The criterion *ψ* is

For clarity, we note that (30) can be expressed in other equivalent forms using logical equivalences (an example is 73 below; see Dawid, 1979).

Expanding $\ud544\mathbb{I}\u2102$ using definition (10) and rearranging terms gives

Comparison with (29) implies

For the expectation to vanish for any true PDF *p*(**x**_{K}, **x**_{R}, **y**_{K}, **y**_{R}), the argument of the log must equal one. The first parenthesis is the only term that depends on **y**_{R}. By familiar arguments in separation of variables, this term must equal a constant and that constant must be one to ensure that the model PDFs integrate to one. Under this result, the second parenthesis is the only term that depends on **y**_{K}; hence, by similar arguments, it too must equal one. Given these two results, the last term in parenthesis must equal one, implying that *ψ* does not impose structure on *q*(**x**). It follows that

which are the constraints in (30). The corresponding constrained joint PDF is

This proves the “only if” part. To prove the “if” part, note that *ψ* in (30) implies (35), which implies (32), which if substituted in (29) yields (31).

To clarify the reasonableness of (23) and (30), the following proposition describes their consequences in terms of CCA.

**x**_{K} and **y**_{K} does not alter the canonical correlations.

Consider CCA of **x** and **y**, which yields a projection vector pair **u** and **v** such that the correlation between **u**^{T}**x** and **v**^{T}**y** equals the canonical correlation. Following Definition 4, partition $\mathbf{u}={({\mathbf{u}}_{K}^{T}{\mathbf{u}}_{R}^{T})}^{T}$ and $\mathbf{v}={({\mathbf{v}}_{K}^{T}{\mathbf{v}}_{R}^{T})}^{T}$. If (23) is true, then ${\mathbf{u}}_{R}=\mathbf{0}$ for all canonical correlations. If (30) is true, then ${\mathbf{u}}_{R}=\mathbf{0}$ and ${\mathbf{v}}_{R}=\mathbf{0}$ for all canonical correlations. In either case, the canonical correlations for (**x**_{K}; **y**_{K}) are identical to those of (**x**; **y**).

The constraint *ψ* in (30) can be written in terms of *q*_{ψ}(·) as in (33) and (34), which in turn can be written, respectively, as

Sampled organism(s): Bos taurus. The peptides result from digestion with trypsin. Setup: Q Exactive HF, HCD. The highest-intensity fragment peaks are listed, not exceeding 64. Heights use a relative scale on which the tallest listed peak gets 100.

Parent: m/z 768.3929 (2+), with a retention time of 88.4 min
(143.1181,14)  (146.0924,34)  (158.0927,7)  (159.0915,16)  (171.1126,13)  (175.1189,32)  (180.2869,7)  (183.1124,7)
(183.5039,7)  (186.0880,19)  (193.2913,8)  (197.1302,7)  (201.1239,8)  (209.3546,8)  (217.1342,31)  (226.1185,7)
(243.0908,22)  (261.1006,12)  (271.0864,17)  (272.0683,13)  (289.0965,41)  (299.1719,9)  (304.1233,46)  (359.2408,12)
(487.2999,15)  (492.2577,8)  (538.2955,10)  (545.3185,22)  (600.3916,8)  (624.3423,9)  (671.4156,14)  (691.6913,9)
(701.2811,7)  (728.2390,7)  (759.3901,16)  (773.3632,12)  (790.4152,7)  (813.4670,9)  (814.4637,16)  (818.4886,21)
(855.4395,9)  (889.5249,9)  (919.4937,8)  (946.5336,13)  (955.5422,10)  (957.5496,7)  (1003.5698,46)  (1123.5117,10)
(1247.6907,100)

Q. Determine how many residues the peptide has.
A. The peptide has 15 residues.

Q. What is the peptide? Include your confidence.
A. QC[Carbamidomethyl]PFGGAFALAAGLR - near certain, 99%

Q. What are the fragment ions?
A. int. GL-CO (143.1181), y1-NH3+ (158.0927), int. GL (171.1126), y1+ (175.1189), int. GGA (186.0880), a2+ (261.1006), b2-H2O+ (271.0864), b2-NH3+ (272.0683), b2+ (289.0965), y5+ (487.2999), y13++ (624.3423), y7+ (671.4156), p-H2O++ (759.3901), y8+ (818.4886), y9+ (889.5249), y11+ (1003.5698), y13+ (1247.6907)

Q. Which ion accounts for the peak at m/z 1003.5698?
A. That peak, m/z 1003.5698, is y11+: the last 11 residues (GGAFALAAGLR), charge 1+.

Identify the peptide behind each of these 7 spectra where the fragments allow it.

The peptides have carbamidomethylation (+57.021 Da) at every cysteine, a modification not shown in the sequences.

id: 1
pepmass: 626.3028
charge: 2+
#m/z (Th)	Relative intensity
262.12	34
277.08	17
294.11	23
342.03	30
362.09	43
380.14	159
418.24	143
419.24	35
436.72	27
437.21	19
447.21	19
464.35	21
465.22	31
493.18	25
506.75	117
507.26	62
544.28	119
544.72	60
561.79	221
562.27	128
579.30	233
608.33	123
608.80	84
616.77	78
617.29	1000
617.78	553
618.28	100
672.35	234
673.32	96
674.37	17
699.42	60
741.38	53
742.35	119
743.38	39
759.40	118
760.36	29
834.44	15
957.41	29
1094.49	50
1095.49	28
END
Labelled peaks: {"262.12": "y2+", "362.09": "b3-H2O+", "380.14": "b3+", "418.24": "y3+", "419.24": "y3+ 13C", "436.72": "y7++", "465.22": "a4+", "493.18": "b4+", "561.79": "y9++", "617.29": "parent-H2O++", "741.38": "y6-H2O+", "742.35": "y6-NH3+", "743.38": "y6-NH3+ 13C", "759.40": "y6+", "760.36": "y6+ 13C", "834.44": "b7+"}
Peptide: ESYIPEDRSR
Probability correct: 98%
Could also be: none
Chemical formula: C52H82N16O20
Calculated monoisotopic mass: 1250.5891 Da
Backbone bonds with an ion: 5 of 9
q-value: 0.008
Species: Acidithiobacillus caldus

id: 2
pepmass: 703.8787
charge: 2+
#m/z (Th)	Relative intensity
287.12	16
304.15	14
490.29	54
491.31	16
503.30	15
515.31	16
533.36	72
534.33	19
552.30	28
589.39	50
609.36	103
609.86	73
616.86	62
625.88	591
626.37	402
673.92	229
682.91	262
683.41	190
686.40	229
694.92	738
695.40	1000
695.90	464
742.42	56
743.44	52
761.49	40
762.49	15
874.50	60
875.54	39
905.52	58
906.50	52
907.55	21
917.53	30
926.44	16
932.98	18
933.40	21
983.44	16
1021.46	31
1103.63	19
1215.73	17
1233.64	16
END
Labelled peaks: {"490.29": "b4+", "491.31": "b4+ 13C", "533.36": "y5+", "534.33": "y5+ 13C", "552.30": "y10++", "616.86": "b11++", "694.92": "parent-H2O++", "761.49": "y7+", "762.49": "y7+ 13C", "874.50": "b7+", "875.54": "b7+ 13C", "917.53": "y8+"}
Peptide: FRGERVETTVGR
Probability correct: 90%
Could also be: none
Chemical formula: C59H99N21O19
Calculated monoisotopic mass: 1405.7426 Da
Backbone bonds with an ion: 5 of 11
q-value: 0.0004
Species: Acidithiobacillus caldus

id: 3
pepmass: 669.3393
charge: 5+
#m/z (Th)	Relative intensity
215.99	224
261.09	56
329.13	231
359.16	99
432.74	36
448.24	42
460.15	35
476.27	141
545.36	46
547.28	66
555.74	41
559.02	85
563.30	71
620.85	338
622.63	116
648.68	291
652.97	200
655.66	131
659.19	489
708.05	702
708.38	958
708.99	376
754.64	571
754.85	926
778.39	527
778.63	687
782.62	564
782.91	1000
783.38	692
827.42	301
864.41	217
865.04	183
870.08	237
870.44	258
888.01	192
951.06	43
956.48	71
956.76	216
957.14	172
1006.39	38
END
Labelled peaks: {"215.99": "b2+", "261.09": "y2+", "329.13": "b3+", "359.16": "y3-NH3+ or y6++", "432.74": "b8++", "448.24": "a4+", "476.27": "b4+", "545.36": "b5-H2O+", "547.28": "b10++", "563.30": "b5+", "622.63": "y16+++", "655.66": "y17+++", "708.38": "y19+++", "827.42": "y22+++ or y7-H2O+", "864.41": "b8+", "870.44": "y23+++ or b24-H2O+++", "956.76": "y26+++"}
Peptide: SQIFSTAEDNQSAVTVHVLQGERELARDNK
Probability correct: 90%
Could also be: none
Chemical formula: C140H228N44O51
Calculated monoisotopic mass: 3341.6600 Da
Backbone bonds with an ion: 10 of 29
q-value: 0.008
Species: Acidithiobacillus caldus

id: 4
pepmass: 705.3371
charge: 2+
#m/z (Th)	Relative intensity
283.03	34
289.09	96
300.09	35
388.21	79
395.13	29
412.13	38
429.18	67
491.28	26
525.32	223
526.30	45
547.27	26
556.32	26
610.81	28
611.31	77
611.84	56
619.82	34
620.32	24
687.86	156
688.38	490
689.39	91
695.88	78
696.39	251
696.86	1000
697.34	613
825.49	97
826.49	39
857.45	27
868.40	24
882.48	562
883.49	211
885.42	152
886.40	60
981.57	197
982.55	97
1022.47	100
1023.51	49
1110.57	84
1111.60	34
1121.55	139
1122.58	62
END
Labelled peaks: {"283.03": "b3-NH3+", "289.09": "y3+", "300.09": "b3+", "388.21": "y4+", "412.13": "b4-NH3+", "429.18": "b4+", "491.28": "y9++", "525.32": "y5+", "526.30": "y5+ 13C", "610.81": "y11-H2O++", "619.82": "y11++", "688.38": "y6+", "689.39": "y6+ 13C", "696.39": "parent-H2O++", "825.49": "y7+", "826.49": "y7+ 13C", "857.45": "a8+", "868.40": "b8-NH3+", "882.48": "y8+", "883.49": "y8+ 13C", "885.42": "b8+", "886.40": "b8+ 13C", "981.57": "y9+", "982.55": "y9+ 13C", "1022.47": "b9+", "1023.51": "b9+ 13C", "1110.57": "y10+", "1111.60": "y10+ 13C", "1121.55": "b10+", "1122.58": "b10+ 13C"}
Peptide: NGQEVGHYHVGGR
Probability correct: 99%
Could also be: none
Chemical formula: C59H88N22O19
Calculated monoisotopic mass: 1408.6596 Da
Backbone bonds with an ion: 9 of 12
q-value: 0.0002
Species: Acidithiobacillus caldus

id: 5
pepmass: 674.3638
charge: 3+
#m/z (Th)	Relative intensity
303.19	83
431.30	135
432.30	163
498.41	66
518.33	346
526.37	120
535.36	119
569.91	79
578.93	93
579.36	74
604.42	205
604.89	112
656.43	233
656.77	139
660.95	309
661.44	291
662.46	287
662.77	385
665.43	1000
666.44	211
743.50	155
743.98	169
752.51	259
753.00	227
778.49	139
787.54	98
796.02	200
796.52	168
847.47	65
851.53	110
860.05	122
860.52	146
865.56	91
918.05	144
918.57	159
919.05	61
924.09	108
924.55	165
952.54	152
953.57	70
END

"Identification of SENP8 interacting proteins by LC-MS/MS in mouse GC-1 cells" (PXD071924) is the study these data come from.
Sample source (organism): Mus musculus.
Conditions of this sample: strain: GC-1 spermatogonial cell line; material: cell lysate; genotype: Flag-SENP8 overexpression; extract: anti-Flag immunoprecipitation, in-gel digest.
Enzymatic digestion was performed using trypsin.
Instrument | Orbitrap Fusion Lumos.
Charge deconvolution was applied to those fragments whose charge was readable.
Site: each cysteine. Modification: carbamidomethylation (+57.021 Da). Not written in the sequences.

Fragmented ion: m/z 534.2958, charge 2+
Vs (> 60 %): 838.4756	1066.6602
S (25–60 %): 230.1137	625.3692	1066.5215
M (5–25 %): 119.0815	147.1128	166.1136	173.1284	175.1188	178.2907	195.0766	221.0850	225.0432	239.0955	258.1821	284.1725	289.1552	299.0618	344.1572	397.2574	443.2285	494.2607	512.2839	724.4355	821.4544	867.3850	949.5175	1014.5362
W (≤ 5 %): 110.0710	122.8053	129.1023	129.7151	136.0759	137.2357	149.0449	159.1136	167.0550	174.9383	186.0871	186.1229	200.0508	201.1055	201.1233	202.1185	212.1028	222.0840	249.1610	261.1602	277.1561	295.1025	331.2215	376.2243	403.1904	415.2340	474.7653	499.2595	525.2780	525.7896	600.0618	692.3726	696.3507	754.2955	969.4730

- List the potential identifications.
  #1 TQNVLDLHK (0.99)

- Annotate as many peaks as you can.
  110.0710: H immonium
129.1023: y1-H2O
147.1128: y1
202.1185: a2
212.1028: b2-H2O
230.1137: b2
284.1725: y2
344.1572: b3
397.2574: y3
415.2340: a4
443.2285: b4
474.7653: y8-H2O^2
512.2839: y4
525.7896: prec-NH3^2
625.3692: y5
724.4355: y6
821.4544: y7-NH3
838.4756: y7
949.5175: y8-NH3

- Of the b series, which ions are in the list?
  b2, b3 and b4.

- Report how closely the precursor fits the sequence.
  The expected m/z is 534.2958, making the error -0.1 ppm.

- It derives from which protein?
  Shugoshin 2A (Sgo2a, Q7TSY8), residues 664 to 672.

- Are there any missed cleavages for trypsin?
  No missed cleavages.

Let ${\text{cov}}_{\psi}[{\mathbf{y}}_{R},\mathbf{x}|{\mathbf{y}}_{K}]$ denote the conditional covariance matrix between **y**_{R} and **x** given **y**_{K} under model PDF *q*_{ψ}(**x**_{K}, **x**_{R}, **y**_{K}, **y**_{R}). Then (36) implies

Under covariance constraints (37), Fujikoshi (1982) showed that ${\mathbf{u}}_{R}=\mathbf{0}$ and ${\mathbf{v}}_{R}=\mathbf{0}$. Under the second identity in (37), Fujikoshi et al. (2010) showed that ${\mathbf{u}}_{R}=\mathbf{0}$. In both cases, the canonical correlations for (**x**_{K}; **y**_{K}) are identical to those of (**x**; **y**). This completes the proof.

The above considerations have ignored the fact that model PDFs generally involve parameters that are unknown and must be estimated from finite samples. This estimation can lead to overfitting and must be taken into account. Let $q(\mathbf{Y}|\mathbf{X};{\mathit{\theta}}_{Y|X})$ denote the PDF model for predicting **Y** given **X** with parameters ${\mathit{\theta}}_{Y|X}$. We follow Akaike (1973) by using maximum likelihood estimates (MLEs) for the parameters. Accordingly, let ${\widehat{\mathit{\theta}}}_{Y|X}$ denote the MLE of ${\mathit{\theta}}_{Y|X}$ derived from the sample $(\widehat{\mathbf{X}},\widehat{\mathbf{Y}})$. A fundamental principle in model selection is to judge model performance based on how well the model predicts an *independent* sample (**X**_{0}, **Y**_{0}). Following Akaike (1973), we average the cross entropy for $q({\mathbf{Y}}_{0}|{\mathbf{X}}_{0};{\widehat{\mathit{\theta}}}_{Y|X})$ over $(\widehat{\mathbf{X}},\widehat{\mathbf{Y}})$ and (**X**_{0}, **Y**_{0}), which have identical distributions but are independent of each other. The result is $\mathbb{A}\mathbb{I}\u2102$: